People with schizophrenia who take long-acting injectable antipsychotics (LAIs) have a lower risk of disease relapse, health care use, and adverse events such as suicide attempts compared with those who take oral antipsychotics, a study in JAMA Network Open has found.
Yue Wei, M.P.H., of the University of Hong Kong and colleagues examined data from the electronic health records of 70,396 adults with schizophrenia who were prescribed at least one LAI and at least one oral antipsychotic between 2004 and 2019. They then compared the rates of different health outcomes during periods when patients were taking only LAIs with the periods when patients were taking only oral antipsychotics.
Compared with treatment with oral antipsychotics, treatment with LAIs was associated with 44% fewer suicide attempts, 37% fewer all-cause hospitalizations, and 48% fewer psychiatric hospitalizations for psychiatric disorders. LAIs were also associated with a 12% reduction in hospitalizations for cardiovascular diseases and a 14% reduction in extrapyramidal symptoms (such as an inability to sit still, involuntary muscle contraction, tremors, stiff muscles, and involuntary facial movements), suggesting LAIs were not associated with more adverse side effects than oral medications. There were no significant differences between LAIs and oral antipsychotics with respect to emergency department visits.
Wei and colleagues wrote that their results build upon those found in other studies.
“Our study adds further insights, as we investigated hospitalizations for different causes and safety outcomes, with findings that [LAIs] were associated with not only fewer disease relapses and less health care use, but also fewer adverse events,” they wrote. “It is worth investigating the medication preference and clinical outcomes of people treated with [LAIs] by performing multinational studies.”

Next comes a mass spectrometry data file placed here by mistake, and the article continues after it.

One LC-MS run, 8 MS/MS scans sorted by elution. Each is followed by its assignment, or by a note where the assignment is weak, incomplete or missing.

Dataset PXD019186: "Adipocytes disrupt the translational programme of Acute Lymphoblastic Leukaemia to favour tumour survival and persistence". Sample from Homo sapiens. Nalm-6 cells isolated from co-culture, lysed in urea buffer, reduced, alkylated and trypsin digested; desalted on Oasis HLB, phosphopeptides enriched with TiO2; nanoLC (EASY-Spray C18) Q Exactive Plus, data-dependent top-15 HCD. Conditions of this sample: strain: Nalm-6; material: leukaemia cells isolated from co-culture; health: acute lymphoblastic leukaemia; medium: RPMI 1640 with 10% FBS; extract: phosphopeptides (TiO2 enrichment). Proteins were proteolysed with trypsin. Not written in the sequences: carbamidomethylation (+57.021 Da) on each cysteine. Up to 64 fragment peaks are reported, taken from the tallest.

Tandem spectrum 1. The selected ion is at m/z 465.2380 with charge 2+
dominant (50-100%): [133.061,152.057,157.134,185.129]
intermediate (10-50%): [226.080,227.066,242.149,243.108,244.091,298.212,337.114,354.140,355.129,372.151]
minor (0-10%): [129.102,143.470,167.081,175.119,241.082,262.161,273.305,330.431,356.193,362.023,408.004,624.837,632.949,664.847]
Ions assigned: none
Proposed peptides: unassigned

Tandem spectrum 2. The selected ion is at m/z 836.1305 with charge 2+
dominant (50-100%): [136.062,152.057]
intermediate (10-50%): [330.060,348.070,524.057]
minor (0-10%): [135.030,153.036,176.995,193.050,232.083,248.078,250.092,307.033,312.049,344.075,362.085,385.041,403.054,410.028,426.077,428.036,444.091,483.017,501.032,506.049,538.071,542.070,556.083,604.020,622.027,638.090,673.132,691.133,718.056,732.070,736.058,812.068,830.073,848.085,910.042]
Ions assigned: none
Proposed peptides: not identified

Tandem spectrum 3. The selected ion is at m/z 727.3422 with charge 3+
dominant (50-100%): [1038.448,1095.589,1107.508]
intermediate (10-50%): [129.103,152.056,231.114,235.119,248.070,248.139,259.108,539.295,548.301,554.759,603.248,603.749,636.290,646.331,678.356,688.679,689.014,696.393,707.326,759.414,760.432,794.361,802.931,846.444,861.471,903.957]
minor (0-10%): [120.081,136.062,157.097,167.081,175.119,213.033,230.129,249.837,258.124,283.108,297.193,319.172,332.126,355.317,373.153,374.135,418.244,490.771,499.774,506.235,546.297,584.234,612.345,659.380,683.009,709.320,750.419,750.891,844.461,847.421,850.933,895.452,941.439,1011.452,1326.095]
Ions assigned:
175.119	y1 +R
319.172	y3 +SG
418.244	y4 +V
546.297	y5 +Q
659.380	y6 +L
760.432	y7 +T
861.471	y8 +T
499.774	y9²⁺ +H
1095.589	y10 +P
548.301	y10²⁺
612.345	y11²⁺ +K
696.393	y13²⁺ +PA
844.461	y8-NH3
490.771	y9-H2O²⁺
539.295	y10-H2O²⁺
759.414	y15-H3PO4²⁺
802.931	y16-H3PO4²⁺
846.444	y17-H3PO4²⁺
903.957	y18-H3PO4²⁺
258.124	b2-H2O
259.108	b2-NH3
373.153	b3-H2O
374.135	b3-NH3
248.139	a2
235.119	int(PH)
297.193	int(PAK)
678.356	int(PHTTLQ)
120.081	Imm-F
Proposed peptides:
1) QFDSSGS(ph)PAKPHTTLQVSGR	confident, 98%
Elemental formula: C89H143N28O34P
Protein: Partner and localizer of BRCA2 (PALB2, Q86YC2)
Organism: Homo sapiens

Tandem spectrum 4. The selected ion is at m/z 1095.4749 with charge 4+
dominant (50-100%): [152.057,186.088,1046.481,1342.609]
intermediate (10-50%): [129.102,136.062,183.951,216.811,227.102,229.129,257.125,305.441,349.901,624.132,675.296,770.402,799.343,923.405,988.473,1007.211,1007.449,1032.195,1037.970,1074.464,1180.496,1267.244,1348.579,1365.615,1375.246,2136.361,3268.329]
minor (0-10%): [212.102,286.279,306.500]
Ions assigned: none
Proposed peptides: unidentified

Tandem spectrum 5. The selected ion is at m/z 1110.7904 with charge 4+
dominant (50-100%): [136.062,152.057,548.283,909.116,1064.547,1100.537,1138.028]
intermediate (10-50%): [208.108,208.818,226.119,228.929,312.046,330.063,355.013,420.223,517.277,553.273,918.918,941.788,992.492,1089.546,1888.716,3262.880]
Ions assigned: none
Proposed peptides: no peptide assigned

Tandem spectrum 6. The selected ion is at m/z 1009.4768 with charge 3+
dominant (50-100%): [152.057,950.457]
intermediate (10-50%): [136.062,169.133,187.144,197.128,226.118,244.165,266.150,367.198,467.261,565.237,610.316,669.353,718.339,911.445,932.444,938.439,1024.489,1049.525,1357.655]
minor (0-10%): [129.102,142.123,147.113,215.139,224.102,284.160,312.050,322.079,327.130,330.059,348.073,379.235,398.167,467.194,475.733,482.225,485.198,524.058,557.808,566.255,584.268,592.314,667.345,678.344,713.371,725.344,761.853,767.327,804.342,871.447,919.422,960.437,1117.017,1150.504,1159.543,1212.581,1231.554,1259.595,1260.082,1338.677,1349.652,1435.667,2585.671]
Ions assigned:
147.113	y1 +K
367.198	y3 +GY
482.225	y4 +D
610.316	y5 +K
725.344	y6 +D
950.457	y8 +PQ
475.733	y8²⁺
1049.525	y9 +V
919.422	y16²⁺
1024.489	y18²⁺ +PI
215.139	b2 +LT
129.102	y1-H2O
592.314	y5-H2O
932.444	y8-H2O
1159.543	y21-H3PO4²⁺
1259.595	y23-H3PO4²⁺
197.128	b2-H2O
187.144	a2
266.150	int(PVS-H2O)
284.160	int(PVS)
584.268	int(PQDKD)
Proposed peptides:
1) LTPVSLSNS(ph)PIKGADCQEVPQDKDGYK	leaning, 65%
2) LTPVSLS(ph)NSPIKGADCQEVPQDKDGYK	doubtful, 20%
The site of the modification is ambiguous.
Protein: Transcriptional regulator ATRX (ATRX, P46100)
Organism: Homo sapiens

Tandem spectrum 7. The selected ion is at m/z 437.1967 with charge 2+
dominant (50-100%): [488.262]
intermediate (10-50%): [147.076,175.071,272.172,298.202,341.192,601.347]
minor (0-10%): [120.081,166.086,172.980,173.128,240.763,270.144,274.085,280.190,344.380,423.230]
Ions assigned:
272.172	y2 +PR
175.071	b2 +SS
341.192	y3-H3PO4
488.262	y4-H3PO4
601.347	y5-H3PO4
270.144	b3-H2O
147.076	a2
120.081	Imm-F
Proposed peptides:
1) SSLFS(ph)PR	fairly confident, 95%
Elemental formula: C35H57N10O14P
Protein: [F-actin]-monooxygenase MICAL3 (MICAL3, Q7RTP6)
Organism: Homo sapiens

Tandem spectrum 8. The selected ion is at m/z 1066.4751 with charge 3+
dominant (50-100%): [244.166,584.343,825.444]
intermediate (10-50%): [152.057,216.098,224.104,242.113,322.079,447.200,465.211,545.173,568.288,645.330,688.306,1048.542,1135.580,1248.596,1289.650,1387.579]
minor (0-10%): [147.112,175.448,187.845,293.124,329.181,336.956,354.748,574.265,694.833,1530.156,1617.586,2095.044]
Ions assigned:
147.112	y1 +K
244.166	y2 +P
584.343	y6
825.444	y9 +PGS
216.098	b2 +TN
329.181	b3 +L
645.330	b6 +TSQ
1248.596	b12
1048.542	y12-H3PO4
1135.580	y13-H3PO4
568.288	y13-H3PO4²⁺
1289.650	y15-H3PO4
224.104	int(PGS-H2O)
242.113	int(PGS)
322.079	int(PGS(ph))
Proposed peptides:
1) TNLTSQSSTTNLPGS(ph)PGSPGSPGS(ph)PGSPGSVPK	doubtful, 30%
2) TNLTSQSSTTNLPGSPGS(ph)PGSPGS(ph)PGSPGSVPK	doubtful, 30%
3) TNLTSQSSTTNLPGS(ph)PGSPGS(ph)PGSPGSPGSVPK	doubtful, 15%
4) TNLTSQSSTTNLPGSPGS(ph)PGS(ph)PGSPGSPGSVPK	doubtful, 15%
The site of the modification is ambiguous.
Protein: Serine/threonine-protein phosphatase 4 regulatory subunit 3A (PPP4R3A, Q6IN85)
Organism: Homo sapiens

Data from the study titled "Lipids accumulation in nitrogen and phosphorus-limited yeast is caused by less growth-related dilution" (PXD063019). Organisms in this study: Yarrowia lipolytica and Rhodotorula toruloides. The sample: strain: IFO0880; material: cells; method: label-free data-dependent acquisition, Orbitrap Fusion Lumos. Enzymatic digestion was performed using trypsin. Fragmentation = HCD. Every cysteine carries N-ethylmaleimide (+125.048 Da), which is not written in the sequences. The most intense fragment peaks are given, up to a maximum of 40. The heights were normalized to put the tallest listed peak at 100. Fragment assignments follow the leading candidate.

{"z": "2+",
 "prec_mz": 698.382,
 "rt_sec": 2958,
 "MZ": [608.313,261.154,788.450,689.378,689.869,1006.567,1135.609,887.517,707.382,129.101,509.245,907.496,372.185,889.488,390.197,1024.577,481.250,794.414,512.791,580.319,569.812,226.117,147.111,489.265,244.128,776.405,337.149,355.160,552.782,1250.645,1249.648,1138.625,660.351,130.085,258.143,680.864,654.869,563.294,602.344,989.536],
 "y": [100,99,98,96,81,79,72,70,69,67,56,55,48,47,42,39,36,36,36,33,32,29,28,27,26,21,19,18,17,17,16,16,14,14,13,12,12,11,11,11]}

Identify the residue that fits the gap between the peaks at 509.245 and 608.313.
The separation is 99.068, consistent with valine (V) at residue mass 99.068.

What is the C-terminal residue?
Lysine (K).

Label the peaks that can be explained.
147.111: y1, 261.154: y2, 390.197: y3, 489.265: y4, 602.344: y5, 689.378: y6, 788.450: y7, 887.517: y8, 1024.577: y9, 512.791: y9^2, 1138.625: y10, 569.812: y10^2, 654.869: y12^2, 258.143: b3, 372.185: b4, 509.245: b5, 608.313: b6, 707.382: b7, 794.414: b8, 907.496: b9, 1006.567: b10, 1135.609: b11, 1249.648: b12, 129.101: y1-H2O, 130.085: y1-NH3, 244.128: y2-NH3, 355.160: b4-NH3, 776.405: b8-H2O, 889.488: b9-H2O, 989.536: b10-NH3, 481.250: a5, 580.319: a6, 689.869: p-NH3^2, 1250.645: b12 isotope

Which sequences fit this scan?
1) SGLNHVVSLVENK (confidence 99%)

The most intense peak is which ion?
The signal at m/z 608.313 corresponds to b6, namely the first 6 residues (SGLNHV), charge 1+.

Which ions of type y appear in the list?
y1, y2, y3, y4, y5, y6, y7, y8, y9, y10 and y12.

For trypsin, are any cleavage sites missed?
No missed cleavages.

For more information, see the American Journal of Psychiatry article “Maintenance Treatment With Long-Acting Injectable Antipsychotics for People With Nonaffective Psychoses: A Network Meta-Analysis.”
Be Careful When Entering Arrangements With Purported Telemedicine Companies, HHS Warns
The Department of Health and Human Services (HHS) Office of Inspector General (OIG) has issued a special alert warning physicians and other health care professionals of the fraud and abuse risks associated with arrangements with telemedicine companies.
“OIG has conducted dozens of investigations of fraud schemes involving companies that purported to provide telehealth, telemedicine, or telemarketing services,” according to the alert. In some cases, telemedicine companies paid kickbacks to physicians sometimes described as payment per review, audit, consult, or assessment of medical charts,” OIG wrote. “OIG is aware that many practitioners have appropriately used telehealth services during the current public health emergency to provide medically necessary care to their patients,” the alert continued. However, OIG encourages physicians and other health care professionals to use heighten scrutiny before entering into arrangements with telemedicine companies. The alert outlines seven “suspect characteristics” that could suggest an arrangement that presents a heightened risk of fraud and abuse.